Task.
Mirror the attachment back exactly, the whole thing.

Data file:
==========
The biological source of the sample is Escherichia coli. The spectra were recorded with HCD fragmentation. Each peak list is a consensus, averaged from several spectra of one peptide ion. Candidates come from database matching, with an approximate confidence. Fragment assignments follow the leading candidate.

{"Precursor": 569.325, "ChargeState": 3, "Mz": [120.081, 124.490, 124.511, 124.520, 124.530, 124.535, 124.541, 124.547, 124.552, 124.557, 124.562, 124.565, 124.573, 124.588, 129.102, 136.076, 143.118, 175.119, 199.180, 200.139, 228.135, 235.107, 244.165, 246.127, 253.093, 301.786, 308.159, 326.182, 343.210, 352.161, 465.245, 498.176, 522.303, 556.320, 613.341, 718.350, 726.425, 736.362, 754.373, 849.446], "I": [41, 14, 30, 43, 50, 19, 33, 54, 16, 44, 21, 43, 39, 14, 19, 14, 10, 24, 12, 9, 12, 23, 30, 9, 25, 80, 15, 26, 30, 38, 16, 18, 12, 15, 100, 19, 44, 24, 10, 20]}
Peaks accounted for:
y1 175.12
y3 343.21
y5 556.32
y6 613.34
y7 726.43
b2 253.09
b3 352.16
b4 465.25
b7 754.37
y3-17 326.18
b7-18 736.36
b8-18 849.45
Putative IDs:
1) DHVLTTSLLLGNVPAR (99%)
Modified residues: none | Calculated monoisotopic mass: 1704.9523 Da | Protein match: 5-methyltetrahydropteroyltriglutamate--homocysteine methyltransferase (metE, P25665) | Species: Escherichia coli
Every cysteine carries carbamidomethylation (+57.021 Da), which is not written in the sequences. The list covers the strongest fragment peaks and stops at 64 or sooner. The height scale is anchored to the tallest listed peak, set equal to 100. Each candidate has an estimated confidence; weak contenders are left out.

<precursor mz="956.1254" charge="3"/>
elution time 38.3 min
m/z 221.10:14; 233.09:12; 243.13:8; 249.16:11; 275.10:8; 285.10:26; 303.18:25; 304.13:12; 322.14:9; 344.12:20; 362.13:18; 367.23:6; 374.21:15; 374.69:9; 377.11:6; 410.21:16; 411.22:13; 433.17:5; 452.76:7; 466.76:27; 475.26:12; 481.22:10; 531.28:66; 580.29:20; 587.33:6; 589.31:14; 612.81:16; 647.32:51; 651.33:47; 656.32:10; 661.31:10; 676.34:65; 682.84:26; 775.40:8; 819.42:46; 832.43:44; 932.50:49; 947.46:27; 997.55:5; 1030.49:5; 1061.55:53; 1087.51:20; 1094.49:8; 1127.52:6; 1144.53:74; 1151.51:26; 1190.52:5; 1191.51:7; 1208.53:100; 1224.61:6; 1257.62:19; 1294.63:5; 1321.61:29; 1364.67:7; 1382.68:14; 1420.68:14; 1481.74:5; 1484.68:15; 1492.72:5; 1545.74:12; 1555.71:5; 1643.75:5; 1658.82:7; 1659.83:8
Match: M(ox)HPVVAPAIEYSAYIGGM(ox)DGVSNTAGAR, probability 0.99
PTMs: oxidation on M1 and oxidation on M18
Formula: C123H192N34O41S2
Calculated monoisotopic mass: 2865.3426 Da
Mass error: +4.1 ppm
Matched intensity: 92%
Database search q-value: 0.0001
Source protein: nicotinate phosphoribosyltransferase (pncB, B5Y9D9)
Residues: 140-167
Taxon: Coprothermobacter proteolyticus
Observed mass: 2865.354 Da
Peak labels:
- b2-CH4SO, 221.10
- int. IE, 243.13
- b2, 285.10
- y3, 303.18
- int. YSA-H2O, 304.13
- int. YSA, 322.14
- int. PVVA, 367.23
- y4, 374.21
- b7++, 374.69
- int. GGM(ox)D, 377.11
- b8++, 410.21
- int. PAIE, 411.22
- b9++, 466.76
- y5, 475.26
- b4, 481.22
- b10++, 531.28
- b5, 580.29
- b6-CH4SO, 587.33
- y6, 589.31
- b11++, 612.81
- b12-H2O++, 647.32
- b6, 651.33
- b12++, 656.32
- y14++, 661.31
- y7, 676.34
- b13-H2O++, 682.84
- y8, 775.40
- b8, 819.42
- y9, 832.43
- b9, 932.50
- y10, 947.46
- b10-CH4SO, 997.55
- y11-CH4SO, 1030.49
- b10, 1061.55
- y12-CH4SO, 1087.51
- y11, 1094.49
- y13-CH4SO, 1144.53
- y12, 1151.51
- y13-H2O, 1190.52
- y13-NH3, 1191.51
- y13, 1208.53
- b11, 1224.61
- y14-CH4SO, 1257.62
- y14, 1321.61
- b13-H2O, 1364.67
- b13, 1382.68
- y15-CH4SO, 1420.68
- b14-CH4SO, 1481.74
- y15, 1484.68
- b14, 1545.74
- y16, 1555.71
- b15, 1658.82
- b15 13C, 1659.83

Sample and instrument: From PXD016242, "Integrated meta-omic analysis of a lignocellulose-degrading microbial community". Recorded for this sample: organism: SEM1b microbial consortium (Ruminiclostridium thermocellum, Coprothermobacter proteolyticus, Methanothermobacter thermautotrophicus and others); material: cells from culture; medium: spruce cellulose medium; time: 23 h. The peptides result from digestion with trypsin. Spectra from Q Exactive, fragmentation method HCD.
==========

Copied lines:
The biological source of the sample is Escherichia coli. The spectra were recorded with HCD fragmentation. Each peak list is a consensus, averaged from several spectra of one peptide ion. Candidates come from database matching, with an approximate confidence. Fragment assignments follow the leading candidate.

{"Precursor": 569.325, "ChargeState": 3, "Mz": [120.081, 124.490, 124.511, 124.520, 124.530, 124.535, 124.541, 124.547, 124.552, 124.557, 124.562, 124.565, 124.573, 124.588, 129.102, 136.076, 143.118, 175.119, 199.180, 200.139, 228.135, 235.107, 244.165, 246.127, 253.093, 301.786, 308.159, 326.182, 343.210, 352.161, 465.245, 498.176, 522.303, 556.320, 613.341, 718.350, 726.425, 736.362, 754.373, 849.446], "I": [41, 14, 30, 43, 50, 19, 33, 54, 16, 44, 21, 43, 39, 14, 19, 14, 10, 24, 12, 9, 12, 23, 30, 9, 25, 80, 15, 26, 30, 38, 16, 18, 12, 15, 100, 19, 44, 24, 10, 20]}
Peaks accounted for:
y1 175.12
y3 343.21
y5 556.32
y6 613.34
y7 726.43
b2 253.09
b3 352.16
b4 465.25
b7 754.37
y3-17 326.18
b7-18 736.36
b8-18 849.45
Putative IDs:
1) DHVLTTSLLLGNVPAR (99%)
Modified residues: none | Calculated monoisotopic mass: 1704.9523 Da | Protein match: 5-methyltetrahydropteroyltriglutamate--homocysteine methyltransferase (metE, P25665) | Species: Escherichia coli
Every cysteine carries carbamidomethylation (+57.021 Da), which is not written in the sequences. The list covers the strongest fragment peaks and stops at 64 or sooner. The height scale is anchored to the tallest listed peak, set equal to 100. Each candidate has an estimated confidence; weak contenders are left out.

<precursor mz="956.1254" charge="3"/>
elution time 38.3 min
m/z 221.10:14; 233.09:12; 243.13:8; 249.16:11; 275.10:8; 285.10:26; 303.18:25; 304.13:12; 322.14:9; 344.12:20; 362.13:18; 367.23:6; 374.21:15; 374.69:9; 377.11:6; 410.21:16; 411.22:13; 433.17:5; 452.76:7; 466.76:27; 475.26:12; 481.22:10; 531.28:66; 580.29:20; 587.33:6; 589.31:14; 612.81:16; 647.32:51; 651.33:47; 656.32:10; 661.31:10; 676.34:65; 682.84:26; 775.40:8; 819.42:46; 832.43:44; 932.50:49; 947.46:27; 997.55:5; 1030.49:5; 1061.55:53; 1087.51:20; 1094.49:8; 1127.52:6; 1144.53:74; 1151.51:26; 1190.52:5; 1191.51:7; 1208.53:100; 1224.61:6; 1257.62:19; 1294.63:5; 1321.61:29; 1364.67:7; 1382.68:14; 1420.68:14; 1481.74:5; 1484.68:15; 1492.72:5; 1545.74:12; 1555.71:5; 1643.75:5; 1658.82:7; 1659.83:8
Match: M(ox)HPVVAPAIEYSAYIGGM(ox)DGVSNTAGAR, probability 0.99
PTMs: oxidation on M1 and oxidation on M18
Formula: C123H192N34O41S2
Calculated monoisotopic mass: 2865.3426 Da
Mass error: +4.1 ppm
Matched intensity: 92%
Database search q-value: 0.0001
Source protein: nicotinate phosphoribosyltransferase (pncB, B5Y9D9)
Residues: 140-167
Taxon: Coprothermobacter proteolyticus
Observed mass: 2865.354 Da
Peak labels:
- b2-CH4SO, 221.10
- int. IE, 243.13
- b2, 285.10
- y3, 303.18
- int. YSA-H2O, 304.13
- int. YSA, 322.14
- int. PVVA, 367.23
- y4, 374.21
- b7++, 374.69
- int. GGM(ox)D, 377.11
- b8++, 410.21
- int. PAIE, 411.22
- b9++, 466.76
- y5, 475.26
- b4, 481.22
- b10++, 531.28
- b5, 580.29
- b6-CH4SO, 587.33
- y6, 589.31
- b11++, 612.81
- b12-H2O++, 647.32
- b6, 651.33
- b12++, 656.32
- y14++, 661.31
- y7, 676.34
- b13-H2O++, 682.84
- y8, 775.40
- b8, 819.42
- y9, 832.43
- b9, 932.50
- y10, 947.46
- b10-CH4SO, 997.55
- y11-CH4SO, 1030.49
- b10, 1061.55
- y12-CH4SO, 1087.51
- y11, 1094.49
- y13-CH4SO, 1144.53
- y12, 1151.51
- y13-H2O, 1190.52
- y13-NH3, 1191.51
- y13, 1208.53
- b11, 1224.61
- y14-CH4SO, 1257.62
- y14, 1321.61
- b13-H2O, 1364.67
- b13, 1382.68
- y15-CH4SO, 1420.68
- b14-CH4SO, 1481.74
- y15, 1484.68
- b14, 1545.74
- y16, 1555.71
- b15, 1658.82
- b15 13C, 1659.83

Sample and instrument: From PXD016242, "Integrated meta-omic analysis of a lignocellulose-degrading microbial community". Recorded for this sample: organism: SEM1b microbial consortium (Ruminiclostridium thermocellum, Coprothermobacter proteolyticus, Methanothermobacter thermautotrophicus and others); material: cells from culture; medium: spruce cellulose medium; time: 23 h. The peptides result from digestion with trypsin. Spectra from Q Exactive, fragmentation method HCD.